By Maximilian Clarke
The continued lacklustre performance of the UK economy- which has achieved an estimated 0.5% growth overt the past 9 months, has generated fiercely differing responses from commentators across the political spectrum.
Central to the debate is the issue of whether or not the Chancellor should adhere to his ‘hard and fast’ cuts agenda intended to stabilise the UK’s unsustainable budget deficit; or if, given the worsening condition of the world economy and the rock bottom domestic consumer confidence, the Coalition should ease off the cuts agenda in favour of a Plan B involving policies to nurture growth and restore confidence.
Trades unions have assumed the Plan B stance, fiercely criticising the chancellor for what they consider to be punitive economic policies enacted in pursuit of an ideological agenda at the cost of declining living standards and eternally squeezed living conditions among the UK’s most hard up.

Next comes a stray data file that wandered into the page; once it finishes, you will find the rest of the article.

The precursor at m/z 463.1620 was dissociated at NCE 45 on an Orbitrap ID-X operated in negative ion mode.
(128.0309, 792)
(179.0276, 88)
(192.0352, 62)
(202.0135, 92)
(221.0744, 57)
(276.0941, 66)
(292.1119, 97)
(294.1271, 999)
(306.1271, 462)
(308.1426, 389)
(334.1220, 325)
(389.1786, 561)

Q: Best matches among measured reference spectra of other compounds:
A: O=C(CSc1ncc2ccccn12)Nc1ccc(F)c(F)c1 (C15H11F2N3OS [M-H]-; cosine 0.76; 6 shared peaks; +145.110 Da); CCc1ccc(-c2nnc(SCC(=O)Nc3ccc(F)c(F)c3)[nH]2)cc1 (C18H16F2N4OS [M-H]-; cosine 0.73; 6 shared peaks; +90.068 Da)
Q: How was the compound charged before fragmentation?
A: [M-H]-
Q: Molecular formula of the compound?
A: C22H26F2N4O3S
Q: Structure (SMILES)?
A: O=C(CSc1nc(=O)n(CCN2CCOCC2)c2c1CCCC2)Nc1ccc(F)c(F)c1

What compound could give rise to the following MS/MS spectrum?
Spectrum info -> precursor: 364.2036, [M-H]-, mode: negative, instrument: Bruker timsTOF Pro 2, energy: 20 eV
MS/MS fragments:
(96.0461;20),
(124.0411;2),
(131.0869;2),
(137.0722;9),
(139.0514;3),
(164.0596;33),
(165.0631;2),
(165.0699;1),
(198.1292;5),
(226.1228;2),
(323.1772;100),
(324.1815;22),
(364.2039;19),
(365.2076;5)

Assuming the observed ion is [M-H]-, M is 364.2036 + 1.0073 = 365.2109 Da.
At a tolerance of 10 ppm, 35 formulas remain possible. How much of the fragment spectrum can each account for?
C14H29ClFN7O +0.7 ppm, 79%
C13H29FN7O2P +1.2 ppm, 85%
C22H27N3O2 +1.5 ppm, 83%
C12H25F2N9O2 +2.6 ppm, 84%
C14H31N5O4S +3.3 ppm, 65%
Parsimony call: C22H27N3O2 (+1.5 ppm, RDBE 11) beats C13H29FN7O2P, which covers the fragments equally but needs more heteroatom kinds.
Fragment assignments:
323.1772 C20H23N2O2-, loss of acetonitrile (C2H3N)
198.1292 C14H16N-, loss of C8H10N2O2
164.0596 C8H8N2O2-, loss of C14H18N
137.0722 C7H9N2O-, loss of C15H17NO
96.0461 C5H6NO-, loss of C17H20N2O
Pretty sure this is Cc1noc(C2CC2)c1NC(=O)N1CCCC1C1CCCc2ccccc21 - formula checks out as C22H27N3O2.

“… this is economic self-harm,” said Trades union congress chief, Brenden Barber, commenting today (Tuesday) on the UK GDP figures. “The government's deep austerity programme has choked off what was always going to be a slow and difficult recovery.
“The government must listen to the growing demands for a Plan B that puts growth and fairness first.”
Opposing this argument are business organisations, including the Institute of Directors and, notably, the British Chambers of Commerce (BCC).
“It is right for the government to persevere with reducing the deficit, and calls for a Plan B are unjustified,” said BCC chief economist, David Kern. “But there is a clear need to reallocate priorities within the current spending envelope to support business growth.”
In October, Kern again defended the policy, saying “…we believe the fiscal strategy remains on course, and it is important for the government to persevere with the task of cutting the deficit and stabilising Britain’s public finances.“
By curbing public expenditure, the UK has retained its AAA credit rating, ensuring a lower cost of borrowing. This, argue deficit reduction advocates, is more beneficial to the economy than boosting consumer confidence or protecting public sector jobs.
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